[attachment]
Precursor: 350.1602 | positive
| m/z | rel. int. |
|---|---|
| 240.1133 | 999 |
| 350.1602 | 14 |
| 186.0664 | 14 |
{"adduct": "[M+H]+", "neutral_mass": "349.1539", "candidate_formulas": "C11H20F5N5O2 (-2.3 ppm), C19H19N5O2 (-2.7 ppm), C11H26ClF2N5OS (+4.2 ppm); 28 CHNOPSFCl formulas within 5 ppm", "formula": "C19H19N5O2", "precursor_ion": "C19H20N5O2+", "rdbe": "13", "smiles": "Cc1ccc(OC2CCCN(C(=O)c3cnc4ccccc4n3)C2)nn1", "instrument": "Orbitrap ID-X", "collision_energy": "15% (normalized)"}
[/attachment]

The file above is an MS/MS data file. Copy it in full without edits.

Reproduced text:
Precursor: 350.1602 | positive
| m/z | rel. int. |
|---|---|
| 240.1133 | 999 |
| 350.1602 | 14 |
| 186.0664 | 14 |
{"adduct": "[M+H]+", "neutral_mass": "349.1539", "candidate_formulas": "C11H20F5N5O2 (-2.3 ppm), C19H19N5O2 (-2.7 ppm), C11H26ClF2N5OS (+4.2 ppm); 28 CHNOPSFCl formulas within 5 ppm", "formula": "C19H19N5O2", "precursor_ion": "C19H20N5O2+", "rdbe": "13", "smiles": "Cc1ccc(OC2CCCN(C(=O)c3cnc4ccccc4n3)C2)nn1", "instrument": "Orbitrap ID-X", "collision_energy": "15% (normalized)"}